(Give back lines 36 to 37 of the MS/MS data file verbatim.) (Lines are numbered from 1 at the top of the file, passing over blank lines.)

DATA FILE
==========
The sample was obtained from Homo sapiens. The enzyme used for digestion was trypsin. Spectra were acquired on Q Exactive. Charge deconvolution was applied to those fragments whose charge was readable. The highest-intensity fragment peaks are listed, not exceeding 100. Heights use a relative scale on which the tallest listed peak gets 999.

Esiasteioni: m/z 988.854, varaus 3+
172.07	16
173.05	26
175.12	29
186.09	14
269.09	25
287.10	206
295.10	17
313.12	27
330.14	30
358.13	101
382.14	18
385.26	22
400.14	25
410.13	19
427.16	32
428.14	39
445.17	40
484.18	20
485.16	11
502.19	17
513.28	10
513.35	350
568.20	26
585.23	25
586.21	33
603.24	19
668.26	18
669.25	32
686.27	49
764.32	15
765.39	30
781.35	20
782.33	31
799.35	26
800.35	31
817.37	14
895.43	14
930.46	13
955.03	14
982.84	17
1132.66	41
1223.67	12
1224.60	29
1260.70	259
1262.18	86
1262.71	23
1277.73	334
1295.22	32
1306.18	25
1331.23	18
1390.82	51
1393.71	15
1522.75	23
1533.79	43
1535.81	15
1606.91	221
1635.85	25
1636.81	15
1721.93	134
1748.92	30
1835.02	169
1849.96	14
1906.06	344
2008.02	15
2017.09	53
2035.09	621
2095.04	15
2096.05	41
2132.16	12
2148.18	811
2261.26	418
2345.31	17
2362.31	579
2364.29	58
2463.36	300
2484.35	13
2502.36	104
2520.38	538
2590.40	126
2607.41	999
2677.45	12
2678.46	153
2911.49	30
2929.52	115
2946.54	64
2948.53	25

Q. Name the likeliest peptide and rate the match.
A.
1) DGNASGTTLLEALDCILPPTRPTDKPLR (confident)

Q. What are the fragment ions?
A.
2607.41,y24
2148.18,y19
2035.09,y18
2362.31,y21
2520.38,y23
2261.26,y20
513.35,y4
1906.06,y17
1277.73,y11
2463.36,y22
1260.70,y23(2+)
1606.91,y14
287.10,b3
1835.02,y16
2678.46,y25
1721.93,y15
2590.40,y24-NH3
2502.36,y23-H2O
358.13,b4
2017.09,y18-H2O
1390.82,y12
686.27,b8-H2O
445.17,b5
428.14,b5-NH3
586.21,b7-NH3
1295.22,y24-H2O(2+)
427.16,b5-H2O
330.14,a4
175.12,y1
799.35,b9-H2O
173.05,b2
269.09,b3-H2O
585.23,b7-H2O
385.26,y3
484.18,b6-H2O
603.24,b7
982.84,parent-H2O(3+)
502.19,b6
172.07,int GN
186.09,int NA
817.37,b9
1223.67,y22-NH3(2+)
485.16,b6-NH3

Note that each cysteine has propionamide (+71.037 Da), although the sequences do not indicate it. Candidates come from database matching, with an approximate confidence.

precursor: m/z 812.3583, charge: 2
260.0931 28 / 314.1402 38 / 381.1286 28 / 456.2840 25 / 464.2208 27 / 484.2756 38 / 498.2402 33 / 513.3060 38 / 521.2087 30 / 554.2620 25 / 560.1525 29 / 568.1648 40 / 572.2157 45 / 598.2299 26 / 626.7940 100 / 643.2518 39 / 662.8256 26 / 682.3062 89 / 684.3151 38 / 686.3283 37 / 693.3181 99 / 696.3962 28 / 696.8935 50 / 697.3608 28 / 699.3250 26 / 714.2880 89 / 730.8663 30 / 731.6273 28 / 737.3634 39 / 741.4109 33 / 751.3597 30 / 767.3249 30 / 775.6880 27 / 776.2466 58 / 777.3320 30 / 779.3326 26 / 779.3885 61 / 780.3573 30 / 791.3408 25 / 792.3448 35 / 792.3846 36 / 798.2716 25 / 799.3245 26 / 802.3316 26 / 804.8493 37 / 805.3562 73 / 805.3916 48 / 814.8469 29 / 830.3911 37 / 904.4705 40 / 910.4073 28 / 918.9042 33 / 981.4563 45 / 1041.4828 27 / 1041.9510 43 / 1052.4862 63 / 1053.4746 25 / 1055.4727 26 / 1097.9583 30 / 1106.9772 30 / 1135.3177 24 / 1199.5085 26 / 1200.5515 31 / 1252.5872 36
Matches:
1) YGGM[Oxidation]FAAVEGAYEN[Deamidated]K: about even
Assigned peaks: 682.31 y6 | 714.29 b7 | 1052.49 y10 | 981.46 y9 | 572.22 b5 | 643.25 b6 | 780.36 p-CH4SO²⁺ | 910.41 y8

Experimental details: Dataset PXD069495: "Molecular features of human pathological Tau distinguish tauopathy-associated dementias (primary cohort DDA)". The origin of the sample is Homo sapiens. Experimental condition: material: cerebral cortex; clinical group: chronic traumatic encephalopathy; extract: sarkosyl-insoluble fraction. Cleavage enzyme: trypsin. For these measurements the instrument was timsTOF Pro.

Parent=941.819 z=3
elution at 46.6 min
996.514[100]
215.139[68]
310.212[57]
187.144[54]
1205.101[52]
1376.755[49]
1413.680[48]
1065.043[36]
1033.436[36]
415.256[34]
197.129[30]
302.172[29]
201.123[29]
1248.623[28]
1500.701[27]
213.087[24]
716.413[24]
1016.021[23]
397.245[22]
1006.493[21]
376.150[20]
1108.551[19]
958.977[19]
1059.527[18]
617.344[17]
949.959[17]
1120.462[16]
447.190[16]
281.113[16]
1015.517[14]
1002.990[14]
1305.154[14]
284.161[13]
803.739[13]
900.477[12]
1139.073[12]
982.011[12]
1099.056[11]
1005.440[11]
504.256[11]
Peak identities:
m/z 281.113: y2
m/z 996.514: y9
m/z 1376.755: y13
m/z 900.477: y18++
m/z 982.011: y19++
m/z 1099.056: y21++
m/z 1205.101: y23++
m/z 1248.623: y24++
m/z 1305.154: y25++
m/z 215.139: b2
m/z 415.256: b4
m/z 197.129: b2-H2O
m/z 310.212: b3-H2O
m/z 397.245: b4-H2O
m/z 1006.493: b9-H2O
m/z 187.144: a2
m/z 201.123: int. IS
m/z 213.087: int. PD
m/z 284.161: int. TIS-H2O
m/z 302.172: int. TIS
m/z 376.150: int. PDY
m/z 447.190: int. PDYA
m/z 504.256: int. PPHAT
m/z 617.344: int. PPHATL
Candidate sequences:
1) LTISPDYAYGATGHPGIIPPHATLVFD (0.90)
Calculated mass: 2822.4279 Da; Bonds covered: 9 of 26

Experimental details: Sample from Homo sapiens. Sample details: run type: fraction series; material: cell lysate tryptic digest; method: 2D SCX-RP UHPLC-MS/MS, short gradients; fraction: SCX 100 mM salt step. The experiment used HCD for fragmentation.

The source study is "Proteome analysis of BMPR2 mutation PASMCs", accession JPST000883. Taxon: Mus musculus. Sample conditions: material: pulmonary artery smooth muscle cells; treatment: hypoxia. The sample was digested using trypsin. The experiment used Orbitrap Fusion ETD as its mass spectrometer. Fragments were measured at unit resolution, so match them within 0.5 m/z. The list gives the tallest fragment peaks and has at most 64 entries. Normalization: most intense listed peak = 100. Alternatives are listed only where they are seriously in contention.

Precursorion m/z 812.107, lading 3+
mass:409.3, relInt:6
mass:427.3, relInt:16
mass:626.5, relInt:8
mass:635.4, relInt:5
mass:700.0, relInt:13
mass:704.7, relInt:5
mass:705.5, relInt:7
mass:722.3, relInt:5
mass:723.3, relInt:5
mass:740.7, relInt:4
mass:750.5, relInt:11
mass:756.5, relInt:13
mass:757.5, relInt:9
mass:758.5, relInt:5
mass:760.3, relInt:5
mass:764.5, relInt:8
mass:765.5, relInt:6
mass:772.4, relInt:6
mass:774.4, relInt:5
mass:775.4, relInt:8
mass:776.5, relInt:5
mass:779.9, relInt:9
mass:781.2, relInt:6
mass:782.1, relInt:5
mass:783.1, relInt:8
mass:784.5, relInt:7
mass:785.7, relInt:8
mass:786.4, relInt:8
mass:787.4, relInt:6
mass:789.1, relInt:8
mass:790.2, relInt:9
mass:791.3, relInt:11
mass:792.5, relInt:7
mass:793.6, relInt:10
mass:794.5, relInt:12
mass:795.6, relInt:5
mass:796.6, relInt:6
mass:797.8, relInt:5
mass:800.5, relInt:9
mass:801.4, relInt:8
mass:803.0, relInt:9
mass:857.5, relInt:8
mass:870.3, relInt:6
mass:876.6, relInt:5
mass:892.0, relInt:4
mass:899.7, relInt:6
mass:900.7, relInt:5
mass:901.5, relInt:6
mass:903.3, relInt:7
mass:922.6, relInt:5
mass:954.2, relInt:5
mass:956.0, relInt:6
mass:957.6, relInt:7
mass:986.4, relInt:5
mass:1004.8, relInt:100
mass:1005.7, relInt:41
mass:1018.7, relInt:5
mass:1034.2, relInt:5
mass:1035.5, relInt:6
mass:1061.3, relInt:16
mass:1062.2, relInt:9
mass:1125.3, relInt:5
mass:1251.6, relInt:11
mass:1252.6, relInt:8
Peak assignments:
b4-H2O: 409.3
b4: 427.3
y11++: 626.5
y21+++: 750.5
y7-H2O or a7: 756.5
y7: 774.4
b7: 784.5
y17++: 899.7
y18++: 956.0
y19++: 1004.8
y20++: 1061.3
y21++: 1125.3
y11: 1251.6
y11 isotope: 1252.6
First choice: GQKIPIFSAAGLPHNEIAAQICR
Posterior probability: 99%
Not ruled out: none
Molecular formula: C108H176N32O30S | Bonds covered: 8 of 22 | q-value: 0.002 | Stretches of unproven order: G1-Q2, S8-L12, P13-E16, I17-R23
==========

799.35	26
800.35	31